Bridging the Broadband Gap: The Federal Communications Commission’s Efforts to Expand Internet Access
In today’s digital age, internet access has become necessary, especially for individuals and communities to participate fully in economic, social, and civic activities. However, the need for affordable and reliable high-speed internet access has left many Americans stranded on the wrong side of the digital divide, also known as the broadband gap.
The Federal Communications Commission (FCC), the primary regulatory agency overseeing communications in the United States, has taken a significant step towards bridging the broadband gap by launching an FCC Internet Program called the Affordable Connectivity Program (ACP). Read on to learn about the FCC’s efforts toward expanding internet access through ACP.
The Broadband Gap
The broadband gap refers to the disparity in broadband access and usage among different demographic groups, such as rural and low-income areas and racial and ethnic minorities. Despite being the world’s leading economy, the US ranks 11th globally in terms of broadband access, with 30 million Americans lacking access to high-speed internet, according to a recent report by BroadbandNow. The digital divide has only worsened during the COVID-19 pandemic as many Americans have had to work, study, and access healthcare services from home.
The Affordable Connectivity Program
The FCC introduced the Affordable Connectivity Program (ACP) to address the broadband gap in December 2020. The program aims to provide financial assistance to low-income households and tribal communities to access high-speed internet. It offers a $50 monthly subsidy for broadband services, $75 for households on tribal lands, and a one-time discount of up to $100 for a connected device. The Affordable Connectivity Program (ACP) will be administered by the Universal Service Administrative Company (USAC) and is set to run until the funds are exhausted or six months after the end of the COVID-19 pandemic.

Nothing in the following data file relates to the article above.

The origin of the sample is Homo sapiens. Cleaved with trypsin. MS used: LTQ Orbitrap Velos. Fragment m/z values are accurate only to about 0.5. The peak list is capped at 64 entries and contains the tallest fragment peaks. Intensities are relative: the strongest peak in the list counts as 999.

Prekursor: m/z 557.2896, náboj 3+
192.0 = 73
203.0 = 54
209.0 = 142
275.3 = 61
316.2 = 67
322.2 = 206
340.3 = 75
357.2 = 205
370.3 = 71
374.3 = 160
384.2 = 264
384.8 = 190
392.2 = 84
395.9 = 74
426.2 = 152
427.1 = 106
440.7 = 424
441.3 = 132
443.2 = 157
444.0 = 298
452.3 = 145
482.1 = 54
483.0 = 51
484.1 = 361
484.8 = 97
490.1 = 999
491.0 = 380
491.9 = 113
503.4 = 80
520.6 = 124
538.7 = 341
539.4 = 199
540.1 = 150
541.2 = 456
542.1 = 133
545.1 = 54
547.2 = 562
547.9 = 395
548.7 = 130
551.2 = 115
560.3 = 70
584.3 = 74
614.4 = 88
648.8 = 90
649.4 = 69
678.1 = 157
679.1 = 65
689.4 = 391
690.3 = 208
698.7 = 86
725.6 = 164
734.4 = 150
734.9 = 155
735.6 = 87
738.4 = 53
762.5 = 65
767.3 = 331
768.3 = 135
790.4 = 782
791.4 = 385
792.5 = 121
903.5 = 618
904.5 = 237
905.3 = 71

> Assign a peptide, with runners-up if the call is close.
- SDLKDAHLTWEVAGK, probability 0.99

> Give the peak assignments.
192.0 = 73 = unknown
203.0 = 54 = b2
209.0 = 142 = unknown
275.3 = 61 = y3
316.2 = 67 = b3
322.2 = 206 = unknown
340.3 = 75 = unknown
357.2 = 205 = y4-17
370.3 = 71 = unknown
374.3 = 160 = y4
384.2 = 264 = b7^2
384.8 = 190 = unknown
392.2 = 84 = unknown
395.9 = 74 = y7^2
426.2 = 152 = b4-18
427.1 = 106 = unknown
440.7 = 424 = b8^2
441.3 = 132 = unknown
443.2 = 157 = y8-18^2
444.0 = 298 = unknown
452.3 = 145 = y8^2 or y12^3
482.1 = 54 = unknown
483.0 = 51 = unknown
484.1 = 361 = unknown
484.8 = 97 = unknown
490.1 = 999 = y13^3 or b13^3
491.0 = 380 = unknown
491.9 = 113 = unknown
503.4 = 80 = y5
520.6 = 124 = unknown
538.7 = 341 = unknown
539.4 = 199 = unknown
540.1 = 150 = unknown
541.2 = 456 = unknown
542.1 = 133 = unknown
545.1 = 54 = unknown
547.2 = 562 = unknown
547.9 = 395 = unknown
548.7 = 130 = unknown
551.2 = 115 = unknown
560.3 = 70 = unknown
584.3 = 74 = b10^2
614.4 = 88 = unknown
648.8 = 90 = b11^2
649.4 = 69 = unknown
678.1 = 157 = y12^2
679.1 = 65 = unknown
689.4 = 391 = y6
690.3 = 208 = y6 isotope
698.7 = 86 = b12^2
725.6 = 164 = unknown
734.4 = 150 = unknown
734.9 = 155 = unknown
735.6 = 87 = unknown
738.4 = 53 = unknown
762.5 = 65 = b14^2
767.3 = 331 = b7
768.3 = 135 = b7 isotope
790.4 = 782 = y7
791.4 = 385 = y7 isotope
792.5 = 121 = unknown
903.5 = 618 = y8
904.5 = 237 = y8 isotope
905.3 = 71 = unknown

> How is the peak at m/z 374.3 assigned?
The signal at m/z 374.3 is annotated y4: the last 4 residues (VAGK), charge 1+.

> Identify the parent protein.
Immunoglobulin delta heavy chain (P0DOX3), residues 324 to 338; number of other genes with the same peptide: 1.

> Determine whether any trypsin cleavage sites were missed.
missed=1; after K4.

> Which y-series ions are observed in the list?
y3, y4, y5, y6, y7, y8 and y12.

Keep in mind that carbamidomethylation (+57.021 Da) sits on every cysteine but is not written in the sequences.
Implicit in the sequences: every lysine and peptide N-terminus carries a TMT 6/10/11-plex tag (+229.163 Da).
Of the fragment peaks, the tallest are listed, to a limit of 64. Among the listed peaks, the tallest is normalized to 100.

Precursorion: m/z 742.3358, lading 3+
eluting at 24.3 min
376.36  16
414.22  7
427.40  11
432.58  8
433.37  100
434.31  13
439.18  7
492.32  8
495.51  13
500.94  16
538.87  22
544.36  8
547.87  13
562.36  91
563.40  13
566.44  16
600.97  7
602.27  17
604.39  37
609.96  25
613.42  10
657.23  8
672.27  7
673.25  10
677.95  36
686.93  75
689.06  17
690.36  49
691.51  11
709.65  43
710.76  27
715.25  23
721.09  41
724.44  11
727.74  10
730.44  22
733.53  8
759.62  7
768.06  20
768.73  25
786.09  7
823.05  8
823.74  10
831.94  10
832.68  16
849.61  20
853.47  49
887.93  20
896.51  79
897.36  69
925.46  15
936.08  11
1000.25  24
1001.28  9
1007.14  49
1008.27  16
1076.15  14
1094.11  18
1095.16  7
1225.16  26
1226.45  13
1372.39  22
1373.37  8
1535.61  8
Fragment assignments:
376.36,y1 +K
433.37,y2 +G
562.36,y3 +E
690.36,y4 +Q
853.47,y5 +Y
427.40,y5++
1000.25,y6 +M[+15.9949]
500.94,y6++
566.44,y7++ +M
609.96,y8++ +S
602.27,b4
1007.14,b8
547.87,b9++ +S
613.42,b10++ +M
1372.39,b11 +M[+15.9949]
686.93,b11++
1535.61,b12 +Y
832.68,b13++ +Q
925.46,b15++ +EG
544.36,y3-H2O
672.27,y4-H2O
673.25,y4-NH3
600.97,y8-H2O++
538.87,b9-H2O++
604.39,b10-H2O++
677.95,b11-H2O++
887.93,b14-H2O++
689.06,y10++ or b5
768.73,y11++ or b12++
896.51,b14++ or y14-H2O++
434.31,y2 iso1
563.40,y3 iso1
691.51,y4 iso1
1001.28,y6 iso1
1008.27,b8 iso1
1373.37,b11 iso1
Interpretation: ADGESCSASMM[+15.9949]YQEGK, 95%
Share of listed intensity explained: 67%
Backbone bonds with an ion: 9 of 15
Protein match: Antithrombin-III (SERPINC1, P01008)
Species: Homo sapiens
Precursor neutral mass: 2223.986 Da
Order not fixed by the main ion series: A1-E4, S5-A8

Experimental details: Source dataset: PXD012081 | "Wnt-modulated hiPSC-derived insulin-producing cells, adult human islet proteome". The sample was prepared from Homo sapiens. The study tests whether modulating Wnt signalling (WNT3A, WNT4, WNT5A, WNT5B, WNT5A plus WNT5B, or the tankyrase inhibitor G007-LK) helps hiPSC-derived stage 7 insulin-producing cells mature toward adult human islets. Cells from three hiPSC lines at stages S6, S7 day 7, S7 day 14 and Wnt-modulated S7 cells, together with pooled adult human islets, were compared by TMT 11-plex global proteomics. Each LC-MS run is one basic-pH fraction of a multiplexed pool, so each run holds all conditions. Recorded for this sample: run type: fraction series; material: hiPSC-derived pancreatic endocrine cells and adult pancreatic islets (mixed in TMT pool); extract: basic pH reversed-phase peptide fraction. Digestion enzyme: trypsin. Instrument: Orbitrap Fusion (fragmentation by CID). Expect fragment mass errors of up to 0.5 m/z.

The ACP primarily focuses on low-income households, including those who lost income due to the COVID-19 pandemic. The eligibility criteria include households with an income at or below 135% of the federal poverty guidelines and those eligible for the National School Lunch Program (NSLP), Medicaid, Supplemental Nutrition Assistance Program (SNAP), or Lifeline programs.
Additionally, households with a student who received a Federal Pell Grant during the current award year, or received an approved application for a school district or school-based program that provides free or reduced-price school meals, are eligible for the program.
Challenges and Opportunities
The ACP faces several challenges in its implementation, including the verification of eligible households and ensuring the availability of affordable broadband services. The FCC has addressed these concerns by working closely with internet service providers (ISPs) to streamline the verification process and establish minimum service standards. The program also provides a $100 reimbursement to participating ISPs to cover the cost of verifying eligibility and offering discounts.
The ACP also presents an opportunity to bridge the digital divide and promote digital inclusion. According to a study by the National Digital Inclusion Alliance, low-income households are more likely to access the internet through mobile devices, which offer limited functionality compared to desktop computers or laptops.
The ACP’s one-time discount for a connected device aims to address this issue by providing households with the necessary tools to access the internet effectively. The program also promotes digital literacy by partnering with community-based organizations to offer digital skills training to program participants.
The FCC Internet Program represents a significant step towards bridging the broadband gap and promoting digital inclusion. The program’s focus on low-income households and tribal communities ensures that those who are most in need of internet access can access it.